The boy seemed to wake, sat halfway up and gasped, then he cried out and clutched his leg. “Papa! I heard it! It laughed at me!” He blinked and his mother pressed him back down, held his head in her lap.
“Hush, Thomen,” she said, holding his head. “Lay still.”
“It hurts. It hurts. Did father come back? Is he here?” His face was white, and the flesh under his eyes was dark like bruises. “How long have I slept?”
“He is senseless from the wound,” Vraid said. He saw fresh blood pooling on the floor. “Get the bleeding stopped or you’ll bury him by dawn.”
The woman slipped down, soothing her boy, until she could reach his leg. Vraid watched while she tightened the wrappings, nodded to himself. She knew how to dress a wound. “What’s your name?” he said.
“Weala,” she said. She glanced at her daughter, still standing wide-eyed by the fire. “That is Varuna.” She made sure the boy’s leg was bound tight. “Is my husband dead?”
“Yes,” Vraid said, not hesitating.
“Weala?” the voice came from behind the door, so close to Vraid it made his flesh creep. He did not know the voice, but the woman did. He saw her eyes widen, saw the girl behind her cover her mouth. Thomen started from his delirium.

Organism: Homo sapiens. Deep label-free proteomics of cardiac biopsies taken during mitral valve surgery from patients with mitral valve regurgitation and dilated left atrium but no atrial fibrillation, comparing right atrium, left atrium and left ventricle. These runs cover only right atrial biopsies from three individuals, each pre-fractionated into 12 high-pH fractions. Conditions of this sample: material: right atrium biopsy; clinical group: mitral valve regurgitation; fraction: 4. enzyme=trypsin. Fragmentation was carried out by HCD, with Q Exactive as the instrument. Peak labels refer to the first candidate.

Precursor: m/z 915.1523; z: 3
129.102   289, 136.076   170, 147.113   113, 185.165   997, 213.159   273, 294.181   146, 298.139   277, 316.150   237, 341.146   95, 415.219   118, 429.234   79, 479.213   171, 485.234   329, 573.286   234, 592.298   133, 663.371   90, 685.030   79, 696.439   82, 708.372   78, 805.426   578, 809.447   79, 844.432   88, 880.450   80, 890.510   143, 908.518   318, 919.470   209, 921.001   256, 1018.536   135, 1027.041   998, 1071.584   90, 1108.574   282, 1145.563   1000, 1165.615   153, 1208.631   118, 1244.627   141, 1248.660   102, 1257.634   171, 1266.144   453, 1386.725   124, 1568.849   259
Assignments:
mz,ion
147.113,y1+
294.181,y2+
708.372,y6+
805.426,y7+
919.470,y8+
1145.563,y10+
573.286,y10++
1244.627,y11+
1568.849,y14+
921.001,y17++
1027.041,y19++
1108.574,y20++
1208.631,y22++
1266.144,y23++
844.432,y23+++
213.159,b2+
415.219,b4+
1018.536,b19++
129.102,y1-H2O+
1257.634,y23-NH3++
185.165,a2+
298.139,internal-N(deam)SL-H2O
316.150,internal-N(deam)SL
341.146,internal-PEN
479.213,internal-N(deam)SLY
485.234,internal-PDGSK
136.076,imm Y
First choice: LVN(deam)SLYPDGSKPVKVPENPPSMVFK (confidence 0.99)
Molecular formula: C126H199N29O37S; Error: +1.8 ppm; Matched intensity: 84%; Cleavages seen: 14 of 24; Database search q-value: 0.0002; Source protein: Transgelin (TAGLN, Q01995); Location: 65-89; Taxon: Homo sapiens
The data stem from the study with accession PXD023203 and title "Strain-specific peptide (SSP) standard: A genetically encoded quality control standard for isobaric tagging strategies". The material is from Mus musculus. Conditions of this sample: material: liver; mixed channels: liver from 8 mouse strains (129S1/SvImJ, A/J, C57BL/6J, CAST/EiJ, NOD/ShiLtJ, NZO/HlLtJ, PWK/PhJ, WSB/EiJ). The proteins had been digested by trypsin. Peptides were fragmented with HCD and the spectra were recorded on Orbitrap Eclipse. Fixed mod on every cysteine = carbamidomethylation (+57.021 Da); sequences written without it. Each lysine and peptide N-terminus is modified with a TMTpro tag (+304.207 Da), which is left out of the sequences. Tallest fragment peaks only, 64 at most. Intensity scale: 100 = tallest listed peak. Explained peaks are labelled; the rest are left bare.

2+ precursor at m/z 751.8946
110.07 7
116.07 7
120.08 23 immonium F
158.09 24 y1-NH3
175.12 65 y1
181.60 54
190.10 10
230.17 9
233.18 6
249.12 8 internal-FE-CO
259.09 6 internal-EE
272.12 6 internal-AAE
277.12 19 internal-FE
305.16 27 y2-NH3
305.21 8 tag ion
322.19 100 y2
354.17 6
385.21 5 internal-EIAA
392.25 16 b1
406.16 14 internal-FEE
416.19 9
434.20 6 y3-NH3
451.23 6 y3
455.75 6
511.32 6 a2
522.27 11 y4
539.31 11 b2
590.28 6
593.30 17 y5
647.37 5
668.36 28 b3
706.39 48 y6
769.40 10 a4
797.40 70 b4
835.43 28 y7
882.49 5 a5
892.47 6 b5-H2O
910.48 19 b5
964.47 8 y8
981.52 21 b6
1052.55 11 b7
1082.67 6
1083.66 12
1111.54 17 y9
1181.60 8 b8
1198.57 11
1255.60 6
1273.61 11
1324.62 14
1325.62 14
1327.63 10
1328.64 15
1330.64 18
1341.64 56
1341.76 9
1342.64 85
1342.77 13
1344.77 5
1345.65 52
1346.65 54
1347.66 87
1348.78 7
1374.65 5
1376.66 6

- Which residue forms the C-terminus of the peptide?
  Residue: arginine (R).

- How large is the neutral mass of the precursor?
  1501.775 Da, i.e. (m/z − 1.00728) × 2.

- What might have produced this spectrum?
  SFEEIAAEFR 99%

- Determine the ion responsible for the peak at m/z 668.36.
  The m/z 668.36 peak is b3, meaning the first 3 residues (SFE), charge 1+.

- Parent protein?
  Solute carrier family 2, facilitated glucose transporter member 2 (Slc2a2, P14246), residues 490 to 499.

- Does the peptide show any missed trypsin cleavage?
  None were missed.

“Father?” he said, twisting his neck. “Father?”
The woman started up, coming for the door, and Vraid put up his sword like a bar to hold her back. He met her gaze and shook his head.
“Weala?” the voice said again, so close Vraid imagined he could feel the breath just on the far side of the door. It was there, so close he could have touched it. “Thomen? Let me in.” The voice shivered with seeming cold. “I’m so weak, and I’m hurt. Let me in.”
Weala came closer, tears in her eyes, clutching at the throat of her dress. Vraid stepped in front of the door and blocked her way. “No,” he said in a low voice. “It’s not him.”
She almost spoke; he saw her mouth working and then she covered it with one bloody hand, as if she did not trust herself to remain silent. She held very still for a moment, then turned away. He saw the young girl behind her, white-faced. She was no more than twelve, but she did not cry.
“Weala?” the voice came again, more desperate. “Please. Please, it’s so cold. Please.” The voice quavered, and seemed to sink down lower, as though the possessor were sinking down to the ground outside. “Please!”
She broke, lunged for the door and Vraid caught her, shoved her back. She almost fell and he caught her, pulled her away from the door. “He’s gone,” he snarled. “Think! He’s been in the cold for too long! It’s not him.”
“It’s him!” Thomen said, dragging himself to the door. “It’s him!” He wrenched the bar aside and Vraid tried to lunge over and stop him, but the boy hurled his body against the door, his wounded leg failing him. “Father!” He screamed it into the howling dark.